The Harbinger Online

Shifty Situations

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It’s happening again. I can’t get around it, there’s no way out. But this is what I’ve practiced for. I’ve done this so many times before, I can do it again.

I take a deep breath as I inch as slowly towards the top of a hill that seems bigger than Mount Everest, straining to keep my car moving. The hill taunts me, telling me that I’m not going to make it, that I’m going to screw up. That, if I stop, I’m going to kill the engine again.

Green light. Thank God, I’ve conquered the hill. This time, I’ve defeated the stick shift.

Stopping at the top of a hill was never a problem whenever I drove my mom’s automatic Honda CRV. Simply press down on the brake pedal, stop and then start moving again when the light turns green.

Learning to driving my 2003 stick shift Honda Civic meant everything was different. If no one has told you yet, learning to drive stick is grueling, time consuming and stressful. But my mom and I decided when we got my car that it would have its upsides. We agreed that it would be a useful skill to have, I would get much better gas mileage than most people and my car’s likeliness of being stolen would decrease as well.

The art of driving stick shift proved to be intimidating, but once I mastered the skill, it has evolved into a hobby that I have come to love.

People are always surprised when they find out that I, a 16-year-old girl, can drive stick, and it always turns into a new talking point when I find someone who shares my pain. We exchange war stories of killing it at lights and how hard it was to learn at first, but now it’s just second nature and you don’t need to think about the steps, you can just have fun with it.

I started working on mastering stick shift this past summer when I got my car. As I was learning, the laps I drove around the East senior lot frustrated me as I killed the engine over and over again. I thought about all that could go awry now that the car did absolutely everything I told it to do. I was in complete control, and that terrified me. If anything went wrong, I would be the only one to blame.

My nightmare becomes a reality during the inbetween time before the car is fully in gear. This is when the car can roll backwards and the engine will die if you don’t release the clutch and press on the gas in the right order. Discovering this unfortunate reality was one of the most frustrating parts of driving stick for me. Rolling backwards on a hill was an impending doom.

Once I got out on the road, I was constantly worried that other drivers would see me as a dumb girl who didn’t know how to drive her car when she killed the engine as the light turned green. Or that they would get mad when I revved the engine and rolled backwards on hills. I’m just giving a warning to those of you who get right on bumpers at stop lights, if I roll back into you, you’re too close. Stop it.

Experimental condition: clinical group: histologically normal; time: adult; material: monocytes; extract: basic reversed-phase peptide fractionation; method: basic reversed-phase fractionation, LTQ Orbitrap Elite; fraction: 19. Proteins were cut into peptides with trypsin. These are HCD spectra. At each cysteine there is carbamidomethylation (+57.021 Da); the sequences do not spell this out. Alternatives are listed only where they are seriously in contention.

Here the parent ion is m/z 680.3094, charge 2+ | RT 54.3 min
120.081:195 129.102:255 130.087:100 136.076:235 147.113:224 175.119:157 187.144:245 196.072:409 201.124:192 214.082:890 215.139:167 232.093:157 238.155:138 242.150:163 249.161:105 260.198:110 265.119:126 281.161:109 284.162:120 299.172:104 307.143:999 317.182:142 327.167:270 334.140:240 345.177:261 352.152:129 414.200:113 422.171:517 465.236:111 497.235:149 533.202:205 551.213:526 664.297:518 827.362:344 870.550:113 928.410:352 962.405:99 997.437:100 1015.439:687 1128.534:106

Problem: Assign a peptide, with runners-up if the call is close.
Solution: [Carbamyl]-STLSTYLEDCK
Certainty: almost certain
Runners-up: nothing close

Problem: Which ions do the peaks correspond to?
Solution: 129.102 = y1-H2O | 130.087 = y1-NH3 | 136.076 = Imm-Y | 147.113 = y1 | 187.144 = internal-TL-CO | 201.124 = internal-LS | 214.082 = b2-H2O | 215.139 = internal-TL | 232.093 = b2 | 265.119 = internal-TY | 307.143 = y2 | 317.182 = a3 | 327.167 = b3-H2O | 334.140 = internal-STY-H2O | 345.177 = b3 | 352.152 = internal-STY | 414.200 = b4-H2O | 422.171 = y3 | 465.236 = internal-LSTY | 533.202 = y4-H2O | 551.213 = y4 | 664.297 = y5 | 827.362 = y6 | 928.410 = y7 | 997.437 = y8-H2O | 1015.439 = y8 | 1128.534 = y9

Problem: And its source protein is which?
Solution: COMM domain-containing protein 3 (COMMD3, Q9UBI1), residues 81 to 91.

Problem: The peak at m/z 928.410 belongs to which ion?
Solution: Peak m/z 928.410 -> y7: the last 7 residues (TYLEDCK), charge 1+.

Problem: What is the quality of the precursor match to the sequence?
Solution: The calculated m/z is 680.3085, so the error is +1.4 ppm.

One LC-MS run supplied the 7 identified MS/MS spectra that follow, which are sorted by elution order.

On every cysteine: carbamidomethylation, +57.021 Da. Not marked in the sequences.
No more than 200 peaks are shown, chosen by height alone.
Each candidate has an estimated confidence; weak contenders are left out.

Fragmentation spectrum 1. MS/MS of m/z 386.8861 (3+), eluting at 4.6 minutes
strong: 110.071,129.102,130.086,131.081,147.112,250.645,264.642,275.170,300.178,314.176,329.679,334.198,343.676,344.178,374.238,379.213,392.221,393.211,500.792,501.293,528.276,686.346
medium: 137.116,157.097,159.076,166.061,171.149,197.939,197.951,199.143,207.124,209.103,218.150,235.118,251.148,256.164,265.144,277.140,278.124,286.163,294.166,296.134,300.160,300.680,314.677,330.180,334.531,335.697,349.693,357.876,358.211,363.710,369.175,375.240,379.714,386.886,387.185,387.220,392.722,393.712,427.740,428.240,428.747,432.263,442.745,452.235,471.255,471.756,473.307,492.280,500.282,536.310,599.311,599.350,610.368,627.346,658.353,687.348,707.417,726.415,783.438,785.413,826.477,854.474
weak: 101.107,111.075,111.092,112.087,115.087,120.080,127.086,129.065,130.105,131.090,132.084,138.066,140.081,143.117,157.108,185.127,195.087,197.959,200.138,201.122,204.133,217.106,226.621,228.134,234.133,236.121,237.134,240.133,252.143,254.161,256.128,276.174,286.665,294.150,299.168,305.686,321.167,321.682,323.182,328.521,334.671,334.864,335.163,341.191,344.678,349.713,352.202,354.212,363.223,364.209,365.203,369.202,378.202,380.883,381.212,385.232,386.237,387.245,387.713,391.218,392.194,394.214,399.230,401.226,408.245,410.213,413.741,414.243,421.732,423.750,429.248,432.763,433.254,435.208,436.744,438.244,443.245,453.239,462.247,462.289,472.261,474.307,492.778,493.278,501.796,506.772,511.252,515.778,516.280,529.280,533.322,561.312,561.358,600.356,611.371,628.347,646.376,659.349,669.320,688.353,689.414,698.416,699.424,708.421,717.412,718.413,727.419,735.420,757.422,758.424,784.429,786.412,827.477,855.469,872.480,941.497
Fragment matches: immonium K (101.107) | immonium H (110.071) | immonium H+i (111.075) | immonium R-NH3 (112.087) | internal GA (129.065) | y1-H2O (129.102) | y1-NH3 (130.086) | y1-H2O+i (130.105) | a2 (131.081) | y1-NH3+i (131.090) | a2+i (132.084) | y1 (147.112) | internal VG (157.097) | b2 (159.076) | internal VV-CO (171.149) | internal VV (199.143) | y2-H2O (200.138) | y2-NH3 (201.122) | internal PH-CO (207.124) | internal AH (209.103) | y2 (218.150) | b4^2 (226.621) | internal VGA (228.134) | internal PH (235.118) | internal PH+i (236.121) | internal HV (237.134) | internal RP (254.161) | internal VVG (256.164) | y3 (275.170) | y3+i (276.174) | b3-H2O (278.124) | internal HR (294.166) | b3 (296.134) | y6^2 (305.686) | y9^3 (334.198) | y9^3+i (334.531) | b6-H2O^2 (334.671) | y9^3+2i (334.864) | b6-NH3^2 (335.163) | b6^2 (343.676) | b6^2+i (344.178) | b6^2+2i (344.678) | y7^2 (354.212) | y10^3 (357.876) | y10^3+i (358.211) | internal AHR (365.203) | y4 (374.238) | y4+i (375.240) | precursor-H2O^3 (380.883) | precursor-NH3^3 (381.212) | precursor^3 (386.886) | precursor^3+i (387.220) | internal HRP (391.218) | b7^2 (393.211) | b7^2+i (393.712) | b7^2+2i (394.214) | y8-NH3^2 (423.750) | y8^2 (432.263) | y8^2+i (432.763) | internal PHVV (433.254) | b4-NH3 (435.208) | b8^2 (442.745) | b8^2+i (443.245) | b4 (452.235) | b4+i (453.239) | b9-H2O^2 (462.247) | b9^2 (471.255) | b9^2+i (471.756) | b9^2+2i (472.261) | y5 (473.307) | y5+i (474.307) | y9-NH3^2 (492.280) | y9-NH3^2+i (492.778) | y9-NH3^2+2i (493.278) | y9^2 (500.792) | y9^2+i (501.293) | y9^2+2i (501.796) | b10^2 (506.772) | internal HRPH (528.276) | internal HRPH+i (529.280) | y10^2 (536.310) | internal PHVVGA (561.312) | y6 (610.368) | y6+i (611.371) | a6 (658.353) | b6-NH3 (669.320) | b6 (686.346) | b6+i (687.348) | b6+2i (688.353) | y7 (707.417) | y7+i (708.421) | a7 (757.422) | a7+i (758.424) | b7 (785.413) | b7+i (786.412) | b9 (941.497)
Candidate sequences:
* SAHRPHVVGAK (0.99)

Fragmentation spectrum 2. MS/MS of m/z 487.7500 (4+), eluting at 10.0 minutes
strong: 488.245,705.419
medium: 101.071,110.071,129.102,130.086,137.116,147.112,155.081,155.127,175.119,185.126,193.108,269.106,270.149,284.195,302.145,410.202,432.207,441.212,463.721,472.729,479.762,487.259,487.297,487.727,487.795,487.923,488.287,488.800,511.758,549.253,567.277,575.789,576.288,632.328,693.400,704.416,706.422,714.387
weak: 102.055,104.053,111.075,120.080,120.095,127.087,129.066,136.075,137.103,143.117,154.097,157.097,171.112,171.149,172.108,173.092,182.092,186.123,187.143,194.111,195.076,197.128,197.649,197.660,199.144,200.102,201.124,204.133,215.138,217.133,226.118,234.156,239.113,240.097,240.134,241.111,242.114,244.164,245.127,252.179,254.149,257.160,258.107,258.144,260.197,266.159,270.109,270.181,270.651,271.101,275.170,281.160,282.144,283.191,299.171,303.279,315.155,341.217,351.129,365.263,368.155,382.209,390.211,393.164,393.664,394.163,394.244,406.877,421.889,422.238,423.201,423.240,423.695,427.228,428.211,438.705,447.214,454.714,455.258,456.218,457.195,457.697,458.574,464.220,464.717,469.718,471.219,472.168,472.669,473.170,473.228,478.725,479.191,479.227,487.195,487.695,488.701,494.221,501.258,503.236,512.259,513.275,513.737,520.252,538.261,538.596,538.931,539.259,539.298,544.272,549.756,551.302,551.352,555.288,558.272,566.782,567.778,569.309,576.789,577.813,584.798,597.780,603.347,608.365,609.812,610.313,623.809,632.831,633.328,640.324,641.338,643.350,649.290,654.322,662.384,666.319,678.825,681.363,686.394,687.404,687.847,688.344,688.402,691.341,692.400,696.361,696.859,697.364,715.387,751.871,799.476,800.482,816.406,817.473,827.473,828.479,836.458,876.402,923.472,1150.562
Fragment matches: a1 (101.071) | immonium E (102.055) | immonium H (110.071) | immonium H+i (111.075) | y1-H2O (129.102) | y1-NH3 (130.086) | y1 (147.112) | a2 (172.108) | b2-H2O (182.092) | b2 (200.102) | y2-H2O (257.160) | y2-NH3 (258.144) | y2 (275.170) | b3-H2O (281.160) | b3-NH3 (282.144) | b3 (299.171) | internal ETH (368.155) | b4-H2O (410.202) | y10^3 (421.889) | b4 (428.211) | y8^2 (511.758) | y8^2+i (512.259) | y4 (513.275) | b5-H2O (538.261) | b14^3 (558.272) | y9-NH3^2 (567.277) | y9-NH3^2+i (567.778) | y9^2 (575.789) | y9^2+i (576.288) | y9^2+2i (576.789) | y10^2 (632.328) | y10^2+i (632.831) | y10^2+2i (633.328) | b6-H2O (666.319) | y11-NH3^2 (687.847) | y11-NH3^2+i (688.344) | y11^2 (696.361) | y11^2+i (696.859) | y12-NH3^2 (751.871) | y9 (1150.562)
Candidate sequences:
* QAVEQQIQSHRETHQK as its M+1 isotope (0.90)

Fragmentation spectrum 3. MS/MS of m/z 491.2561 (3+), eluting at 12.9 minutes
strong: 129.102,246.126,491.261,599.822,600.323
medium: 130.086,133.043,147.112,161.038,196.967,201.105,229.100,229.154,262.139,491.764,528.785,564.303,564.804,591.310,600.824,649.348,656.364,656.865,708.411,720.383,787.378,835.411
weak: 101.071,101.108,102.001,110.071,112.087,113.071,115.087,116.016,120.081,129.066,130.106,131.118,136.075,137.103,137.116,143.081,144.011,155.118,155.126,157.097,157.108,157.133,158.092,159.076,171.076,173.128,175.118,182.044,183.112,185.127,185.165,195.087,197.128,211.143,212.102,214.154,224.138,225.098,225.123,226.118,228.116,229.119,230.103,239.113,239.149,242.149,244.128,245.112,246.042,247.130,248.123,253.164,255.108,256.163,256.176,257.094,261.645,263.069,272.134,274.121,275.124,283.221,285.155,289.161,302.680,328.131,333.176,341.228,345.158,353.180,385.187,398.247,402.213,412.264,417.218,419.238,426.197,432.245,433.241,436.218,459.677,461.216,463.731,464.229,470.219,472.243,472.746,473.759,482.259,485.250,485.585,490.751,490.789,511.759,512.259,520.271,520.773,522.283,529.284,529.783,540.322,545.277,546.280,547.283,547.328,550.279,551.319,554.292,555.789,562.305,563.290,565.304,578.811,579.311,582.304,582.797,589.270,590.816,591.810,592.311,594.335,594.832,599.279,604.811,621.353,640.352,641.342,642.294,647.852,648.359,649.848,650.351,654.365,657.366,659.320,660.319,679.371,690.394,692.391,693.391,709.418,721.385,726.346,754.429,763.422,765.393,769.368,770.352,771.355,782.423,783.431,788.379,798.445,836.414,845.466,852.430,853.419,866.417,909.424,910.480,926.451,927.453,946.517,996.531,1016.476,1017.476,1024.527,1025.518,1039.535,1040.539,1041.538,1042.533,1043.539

My first time driving stick on busier streets I got cocky. As a light turned green the car suddenly jerked to a stop. I turned the key and tried to get it started again as the guy behind me honked. I couldn’t get the car to start. I was quickly becoming more and more nervous when he honked again. I still couldn’t get the damn car to start. By the time I finally got going, he had already sped around me, and flipped me the bird.

I was left with preposterous worries that haunted me for days. What if he recognized me and told everyone how bad of a driver I was? What if he subtweeted me? What if I made him late to wherever he was going?

My mom explained over and over again that things like this happened to everyone. The more times I killed it on the road, the calmer I became when it happened, but it took me long enough to get there.

Even when I had gotten the hang of it, I left for school at 7:05 a.m. for almost two weeks, just so I could avoid traffic and have my ideal parking spot; one that angles downhill so I get to roll backing out after school.

Once I got over the constant worries that came with getting behind the wheel of my car I started focusing more on the excitement I got from just driving down Lee Blvd. on a Friday night, thinking that maybe it wasn’t so bad after all.

Getting back behind the wheel of my mom’s car again, I found myself getting bored without a clutch for my left foot to hover over, or the gear shifter to hold in my right hand. I missed the adrenaline of racing other cars through lights and I even missed the prevalent sound of an engine reminding me of how fast I was going.

Back in my own car stopped at a red light, I throw it into first gear, and become excited for the fun that awaits when the light turns green so I can have the control back in my hands. After all the times I had killed the engine and my knuckles had turned white in fear of screwing up, it’s times like this, when angry drivers don’t flip me off, that make driving stick shift so worth it.

Click here for a step-by-step guide to driving stick:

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